Introducing Eran Preis.
According to The Substance Abuse and Mental Health Services Administration, approximately one in five Americans suffered from any form of mental illness in 2010 – a figure totaling approximately 11.4 million. Such illnesses and disorders range in severity and type, and include conditions such as depression, ADHD, schizophrenia and post-traumatic stress disorder.
Film and media arts professor Eran Preis, who has been teaching on Main Campus since 1993, recently released a film detailing his son’s struggle with schizophrenia after going AWOL in the Israeli Defense Force, how their family coped and, on a larger scale, the correlation between mental illnesses and drug and alcohol abuse.
In the wake of the impending release of his newest film, professor Preis sat down with The Temple News to discuss “Jonathan’s Return,” his other cinematographic venture and his son’s road to recovery.
The Temple News: What inspired you to start making films of this nature?
Eran Preis: [“Jonathan’s Return”] actually is the second of a trilogy of documentary films that will focus on what happens when they close state mental institutions. Most of the people went to the streets, some were left to family, and for some, there were small communities built. So I did one [film] on the street called “Patricia Baltimore,” about four years ago. [Patricia] was a homeless woman trying to help other people on the street, though she was suffering from mental illness.
And “Jonathan’s Return” is about our son and how he and the family are coping with the mental illness.
TTN: Can you tell us about Jonathan’s struggle throughout the film?
EP: The film is following Jonathan’s story in Israel when he got sick in the army in 2001. Basically, six years later we visit these places and tell the story, in like a retelling. So we follow in detail the first two years [after returning to the U.S.], one hospital to the next, seven hospitals total with constantly changing diagnoses. Then he got a little better, he went to a program in Baltimore and now he’s back.
When the film was finished, he was not doing that well. He basically stopped medication and started using [drugs.] Which is also very typical, [using] drugs and alcohol because it’s kind of like a self-medication. So then he went to a rehab and now he lives in a halfway house with people who are also in a rehab situation, and now he’s doing really well.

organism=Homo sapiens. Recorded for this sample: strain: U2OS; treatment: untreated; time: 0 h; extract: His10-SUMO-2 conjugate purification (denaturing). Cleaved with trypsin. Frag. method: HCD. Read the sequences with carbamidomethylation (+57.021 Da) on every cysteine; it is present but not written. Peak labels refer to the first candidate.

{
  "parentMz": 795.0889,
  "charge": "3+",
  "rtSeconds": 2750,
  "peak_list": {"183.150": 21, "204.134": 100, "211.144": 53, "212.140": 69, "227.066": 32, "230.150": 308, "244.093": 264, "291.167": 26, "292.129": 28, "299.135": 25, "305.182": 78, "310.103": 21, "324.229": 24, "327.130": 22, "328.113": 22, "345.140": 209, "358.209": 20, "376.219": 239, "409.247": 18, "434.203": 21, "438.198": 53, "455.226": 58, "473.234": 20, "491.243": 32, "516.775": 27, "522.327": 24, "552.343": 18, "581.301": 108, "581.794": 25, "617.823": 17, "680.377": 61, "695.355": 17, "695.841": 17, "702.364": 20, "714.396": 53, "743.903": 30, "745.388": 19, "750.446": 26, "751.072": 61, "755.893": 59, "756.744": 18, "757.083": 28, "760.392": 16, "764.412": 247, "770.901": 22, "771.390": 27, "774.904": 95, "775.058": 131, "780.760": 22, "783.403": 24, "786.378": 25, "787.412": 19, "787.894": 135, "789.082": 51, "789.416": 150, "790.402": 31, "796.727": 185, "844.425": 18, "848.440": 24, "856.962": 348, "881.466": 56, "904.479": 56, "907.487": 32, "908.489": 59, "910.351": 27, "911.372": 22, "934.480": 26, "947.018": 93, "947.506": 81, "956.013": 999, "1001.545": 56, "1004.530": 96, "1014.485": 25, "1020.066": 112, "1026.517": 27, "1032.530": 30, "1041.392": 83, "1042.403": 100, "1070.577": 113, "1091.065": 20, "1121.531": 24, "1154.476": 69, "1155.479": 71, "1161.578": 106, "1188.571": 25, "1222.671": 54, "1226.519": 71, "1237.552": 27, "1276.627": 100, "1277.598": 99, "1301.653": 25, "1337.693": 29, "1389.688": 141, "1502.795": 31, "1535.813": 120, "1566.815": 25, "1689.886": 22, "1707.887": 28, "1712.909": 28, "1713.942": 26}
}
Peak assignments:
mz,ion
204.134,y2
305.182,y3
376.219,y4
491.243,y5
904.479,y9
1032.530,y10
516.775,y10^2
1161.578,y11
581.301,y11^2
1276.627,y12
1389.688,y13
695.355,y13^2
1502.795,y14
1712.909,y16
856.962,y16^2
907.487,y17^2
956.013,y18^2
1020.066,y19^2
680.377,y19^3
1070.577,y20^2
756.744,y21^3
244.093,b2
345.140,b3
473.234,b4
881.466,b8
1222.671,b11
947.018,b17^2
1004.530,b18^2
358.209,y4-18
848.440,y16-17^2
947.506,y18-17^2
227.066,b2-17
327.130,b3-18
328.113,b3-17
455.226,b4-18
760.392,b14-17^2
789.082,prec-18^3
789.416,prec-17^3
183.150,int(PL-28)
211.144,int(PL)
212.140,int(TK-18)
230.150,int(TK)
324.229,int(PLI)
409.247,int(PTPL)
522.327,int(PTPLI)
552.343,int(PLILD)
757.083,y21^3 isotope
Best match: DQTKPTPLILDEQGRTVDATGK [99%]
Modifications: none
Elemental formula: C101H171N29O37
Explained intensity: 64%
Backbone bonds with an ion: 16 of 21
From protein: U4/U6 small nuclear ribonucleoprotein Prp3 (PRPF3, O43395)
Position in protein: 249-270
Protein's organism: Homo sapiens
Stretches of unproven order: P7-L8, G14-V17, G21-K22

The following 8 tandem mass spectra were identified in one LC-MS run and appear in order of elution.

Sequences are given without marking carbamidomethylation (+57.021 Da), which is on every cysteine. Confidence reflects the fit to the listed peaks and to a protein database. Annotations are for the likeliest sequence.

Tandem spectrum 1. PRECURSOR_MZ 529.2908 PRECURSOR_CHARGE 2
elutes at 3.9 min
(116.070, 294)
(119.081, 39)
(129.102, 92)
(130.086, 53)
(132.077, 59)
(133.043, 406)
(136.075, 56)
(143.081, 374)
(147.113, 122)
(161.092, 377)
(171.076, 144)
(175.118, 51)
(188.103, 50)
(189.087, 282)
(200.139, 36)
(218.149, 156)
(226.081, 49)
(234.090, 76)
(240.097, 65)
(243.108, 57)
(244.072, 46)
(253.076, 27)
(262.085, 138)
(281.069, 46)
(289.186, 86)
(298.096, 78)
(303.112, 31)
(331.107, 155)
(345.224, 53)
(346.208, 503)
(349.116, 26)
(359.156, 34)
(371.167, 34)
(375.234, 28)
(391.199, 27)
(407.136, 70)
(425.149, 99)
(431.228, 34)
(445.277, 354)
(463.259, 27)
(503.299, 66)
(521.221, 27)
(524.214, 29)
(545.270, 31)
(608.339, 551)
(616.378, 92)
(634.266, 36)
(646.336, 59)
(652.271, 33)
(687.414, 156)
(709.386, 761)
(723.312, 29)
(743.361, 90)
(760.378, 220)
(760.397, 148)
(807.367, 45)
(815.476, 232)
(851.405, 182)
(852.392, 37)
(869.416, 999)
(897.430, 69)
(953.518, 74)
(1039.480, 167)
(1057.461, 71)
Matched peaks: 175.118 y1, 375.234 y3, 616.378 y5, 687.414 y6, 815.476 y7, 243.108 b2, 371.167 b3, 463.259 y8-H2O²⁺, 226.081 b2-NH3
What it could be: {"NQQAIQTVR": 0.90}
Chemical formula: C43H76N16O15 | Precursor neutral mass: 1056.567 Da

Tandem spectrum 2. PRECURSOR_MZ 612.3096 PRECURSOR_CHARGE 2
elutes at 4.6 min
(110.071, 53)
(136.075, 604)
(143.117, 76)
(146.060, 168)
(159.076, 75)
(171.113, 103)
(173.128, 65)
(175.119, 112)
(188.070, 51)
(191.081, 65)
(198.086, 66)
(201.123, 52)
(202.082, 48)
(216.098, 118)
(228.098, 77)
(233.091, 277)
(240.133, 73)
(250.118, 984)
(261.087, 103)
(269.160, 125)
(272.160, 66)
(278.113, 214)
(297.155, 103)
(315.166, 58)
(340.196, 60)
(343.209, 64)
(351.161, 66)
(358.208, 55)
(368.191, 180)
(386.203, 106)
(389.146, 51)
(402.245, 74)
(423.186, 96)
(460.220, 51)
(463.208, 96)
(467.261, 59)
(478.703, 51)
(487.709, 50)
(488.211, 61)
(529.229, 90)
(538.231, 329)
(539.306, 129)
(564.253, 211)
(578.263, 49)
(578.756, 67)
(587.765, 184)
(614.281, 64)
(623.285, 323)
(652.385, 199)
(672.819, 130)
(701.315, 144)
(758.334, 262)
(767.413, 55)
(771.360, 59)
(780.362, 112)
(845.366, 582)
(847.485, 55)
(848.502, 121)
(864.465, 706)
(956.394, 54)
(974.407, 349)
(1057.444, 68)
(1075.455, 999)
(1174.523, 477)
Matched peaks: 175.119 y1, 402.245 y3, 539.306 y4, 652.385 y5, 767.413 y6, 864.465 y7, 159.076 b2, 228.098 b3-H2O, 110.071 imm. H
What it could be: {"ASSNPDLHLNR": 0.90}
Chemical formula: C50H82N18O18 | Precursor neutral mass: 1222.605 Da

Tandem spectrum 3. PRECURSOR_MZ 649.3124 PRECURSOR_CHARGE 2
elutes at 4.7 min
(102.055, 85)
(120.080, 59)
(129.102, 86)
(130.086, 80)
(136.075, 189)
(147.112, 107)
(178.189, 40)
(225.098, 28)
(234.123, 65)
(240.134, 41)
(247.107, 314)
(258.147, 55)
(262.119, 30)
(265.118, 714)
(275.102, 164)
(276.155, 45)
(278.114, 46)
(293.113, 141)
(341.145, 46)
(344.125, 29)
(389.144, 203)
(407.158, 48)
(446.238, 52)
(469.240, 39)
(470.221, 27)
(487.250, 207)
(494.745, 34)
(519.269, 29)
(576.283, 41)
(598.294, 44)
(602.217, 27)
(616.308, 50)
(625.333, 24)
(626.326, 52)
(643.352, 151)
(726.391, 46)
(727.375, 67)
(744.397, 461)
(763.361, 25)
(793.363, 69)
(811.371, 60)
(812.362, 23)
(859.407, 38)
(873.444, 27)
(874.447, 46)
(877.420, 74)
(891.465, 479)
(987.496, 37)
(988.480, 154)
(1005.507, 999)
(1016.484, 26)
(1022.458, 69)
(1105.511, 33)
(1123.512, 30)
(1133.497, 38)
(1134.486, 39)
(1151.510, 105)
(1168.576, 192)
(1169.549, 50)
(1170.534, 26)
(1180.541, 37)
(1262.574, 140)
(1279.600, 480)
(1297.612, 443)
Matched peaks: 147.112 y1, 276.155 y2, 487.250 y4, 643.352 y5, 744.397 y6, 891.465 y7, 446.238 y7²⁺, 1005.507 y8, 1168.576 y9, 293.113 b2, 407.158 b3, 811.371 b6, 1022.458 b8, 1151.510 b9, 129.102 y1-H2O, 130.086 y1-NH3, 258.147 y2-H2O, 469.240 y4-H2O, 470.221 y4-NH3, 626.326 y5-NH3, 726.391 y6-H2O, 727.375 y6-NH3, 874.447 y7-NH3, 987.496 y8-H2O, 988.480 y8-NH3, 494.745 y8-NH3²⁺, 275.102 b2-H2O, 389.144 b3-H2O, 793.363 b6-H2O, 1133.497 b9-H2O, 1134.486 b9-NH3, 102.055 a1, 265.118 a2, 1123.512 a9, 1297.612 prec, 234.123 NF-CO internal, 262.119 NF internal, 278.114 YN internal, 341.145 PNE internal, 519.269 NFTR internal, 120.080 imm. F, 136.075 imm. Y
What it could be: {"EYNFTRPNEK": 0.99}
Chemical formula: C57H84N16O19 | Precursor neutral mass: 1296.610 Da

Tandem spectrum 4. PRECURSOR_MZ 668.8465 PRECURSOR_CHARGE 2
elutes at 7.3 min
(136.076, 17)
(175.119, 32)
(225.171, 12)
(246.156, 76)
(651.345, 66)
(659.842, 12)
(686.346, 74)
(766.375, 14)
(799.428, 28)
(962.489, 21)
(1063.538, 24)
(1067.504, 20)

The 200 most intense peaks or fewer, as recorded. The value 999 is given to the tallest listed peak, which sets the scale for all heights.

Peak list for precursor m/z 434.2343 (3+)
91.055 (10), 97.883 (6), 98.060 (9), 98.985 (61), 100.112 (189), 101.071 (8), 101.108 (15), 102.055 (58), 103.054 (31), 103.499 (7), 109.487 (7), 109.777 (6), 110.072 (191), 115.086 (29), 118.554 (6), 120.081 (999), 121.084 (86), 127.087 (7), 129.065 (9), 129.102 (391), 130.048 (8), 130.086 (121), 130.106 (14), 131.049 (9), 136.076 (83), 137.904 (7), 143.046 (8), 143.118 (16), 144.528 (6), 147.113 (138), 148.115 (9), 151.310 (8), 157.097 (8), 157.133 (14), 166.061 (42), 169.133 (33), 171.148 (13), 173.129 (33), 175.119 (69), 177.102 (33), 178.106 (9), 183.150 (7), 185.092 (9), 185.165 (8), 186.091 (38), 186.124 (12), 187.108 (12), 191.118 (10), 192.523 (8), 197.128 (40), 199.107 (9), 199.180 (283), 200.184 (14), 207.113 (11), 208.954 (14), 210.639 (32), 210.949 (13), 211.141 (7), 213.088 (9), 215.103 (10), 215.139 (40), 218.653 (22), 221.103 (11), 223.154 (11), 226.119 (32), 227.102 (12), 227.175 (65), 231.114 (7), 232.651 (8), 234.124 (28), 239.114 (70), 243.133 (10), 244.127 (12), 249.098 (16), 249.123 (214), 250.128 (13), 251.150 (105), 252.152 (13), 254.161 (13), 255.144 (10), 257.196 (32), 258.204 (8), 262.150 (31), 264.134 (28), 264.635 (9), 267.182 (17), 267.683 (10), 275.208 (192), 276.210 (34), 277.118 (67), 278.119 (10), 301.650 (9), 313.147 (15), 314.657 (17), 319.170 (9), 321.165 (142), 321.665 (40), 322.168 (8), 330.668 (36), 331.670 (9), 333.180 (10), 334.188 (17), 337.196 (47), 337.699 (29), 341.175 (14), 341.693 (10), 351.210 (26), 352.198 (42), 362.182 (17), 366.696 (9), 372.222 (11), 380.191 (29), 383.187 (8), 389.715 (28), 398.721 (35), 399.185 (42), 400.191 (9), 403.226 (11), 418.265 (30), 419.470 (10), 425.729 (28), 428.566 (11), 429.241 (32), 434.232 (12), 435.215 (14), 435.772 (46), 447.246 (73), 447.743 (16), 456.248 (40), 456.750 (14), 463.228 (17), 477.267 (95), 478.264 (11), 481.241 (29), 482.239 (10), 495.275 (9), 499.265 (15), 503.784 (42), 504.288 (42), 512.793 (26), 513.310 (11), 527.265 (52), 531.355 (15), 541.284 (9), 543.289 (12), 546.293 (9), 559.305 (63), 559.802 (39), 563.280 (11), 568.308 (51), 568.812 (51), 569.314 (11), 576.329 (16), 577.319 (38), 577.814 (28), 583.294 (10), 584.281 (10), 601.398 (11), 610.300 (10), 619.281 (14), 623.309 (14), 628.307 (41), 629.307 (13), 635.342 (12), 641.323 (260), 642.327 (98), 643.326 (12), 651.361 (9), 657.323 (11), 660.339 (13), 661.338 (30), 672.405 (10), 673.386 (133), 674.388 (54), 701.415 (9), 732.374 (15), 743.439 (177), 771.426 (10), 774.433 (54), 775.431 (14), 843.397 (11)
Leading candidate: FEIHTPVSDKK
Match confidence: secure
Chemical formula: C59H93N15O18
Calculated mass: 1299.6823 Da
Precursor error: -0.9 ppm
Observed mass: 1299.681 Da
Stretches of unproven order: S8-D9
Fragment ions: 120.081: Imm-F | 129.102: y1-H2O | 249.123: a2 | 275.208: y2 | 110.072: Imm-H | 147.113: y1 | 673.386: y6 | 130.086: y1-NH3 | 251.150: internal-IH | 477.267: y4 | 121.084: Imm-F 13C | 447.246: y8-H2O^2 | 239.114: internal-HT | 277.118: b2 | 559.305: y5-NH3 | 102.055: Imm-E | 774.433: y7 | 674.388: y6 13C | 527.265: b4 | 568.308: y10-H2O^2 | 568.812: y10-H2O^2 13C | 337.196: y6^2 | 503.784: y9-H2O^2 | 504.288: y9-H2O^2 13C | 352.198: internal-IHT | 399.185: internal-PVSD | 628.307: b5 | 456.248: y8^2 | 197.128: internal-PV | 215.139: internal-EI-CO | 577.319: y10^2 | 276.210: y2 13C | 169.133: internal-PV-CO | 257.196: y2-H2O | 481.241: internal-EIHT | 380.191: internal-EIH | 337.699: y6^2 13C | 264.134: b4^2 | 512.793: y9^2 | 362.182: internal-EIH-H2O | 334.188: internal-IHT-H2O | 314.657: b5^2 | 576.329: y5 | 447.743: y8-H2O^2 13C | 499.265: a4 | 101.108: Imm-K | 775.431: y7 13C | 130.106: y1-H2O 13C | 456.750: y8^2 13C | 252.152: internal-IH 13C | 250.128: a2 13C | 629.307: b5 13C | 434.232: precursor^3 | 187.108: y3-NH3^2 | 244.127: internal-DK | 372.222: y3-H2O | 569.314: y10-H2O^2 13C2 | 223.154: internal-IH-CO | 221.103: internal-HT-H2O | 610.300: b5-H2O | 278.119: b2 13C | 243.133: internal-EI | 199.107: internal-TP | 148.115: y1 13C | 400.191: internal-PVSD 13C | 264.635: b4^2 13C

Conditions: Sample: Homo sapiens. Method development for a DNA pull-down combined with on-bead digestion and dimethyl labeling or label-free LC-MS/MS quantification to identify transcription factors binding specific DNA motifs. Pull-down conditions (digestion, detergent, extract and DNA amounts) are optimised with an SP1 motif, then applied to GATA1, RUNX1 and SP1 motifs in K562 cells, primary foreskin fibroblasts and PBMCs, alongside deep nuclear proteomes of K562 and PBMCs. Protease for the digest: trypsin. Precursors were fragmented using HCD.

TTN: How would you say making this film affected your family?
EP: One [of Jonathan’s] sibling[s] took a year-and-a-half of not talking to us, really feeling betrayed, et cetera. The second son, who is an artist, really took responsibility and stayed with Jonathan. Me and my wife talk about how it strengthened our relationship, but also how each one of us copes. I talk a lot about coping by making the film. So I cope through making a film about it, and with Jonathan participating, it’s brought us closer.
And you’ll see scenes in the film how the family’s against it, and I’m criticized for exploitation and stuff like that. But I honestly just say that this is my way to cope, to have other people know about it and understand and then we take it out of the closet.
TTN: What do you hope to achieve with this trilogy?
EP: I think the first thing is to bring it to the foreground, to have people talk about it. Then there’s the issue of the stereotype. I want people, who, when they see homeless on the street, they’ll see faces. They need to understand that for homeless people, every little hill is a mountain, and the same thing for mental illness. Just knowing my son isn’t portrayed in a film just as ‘schizophrenic Jonathan,’ but Jonathan who also is a musician, a son and a soldier. So stereotypes are broken when you start seeing three dimensions.
I also want to help families to look what we’re going through and find a way to identify with that. To understand that they’re not alone and to be able to talk about it.
Alexis Sachdev can be reached at firstname.lastname@example.org.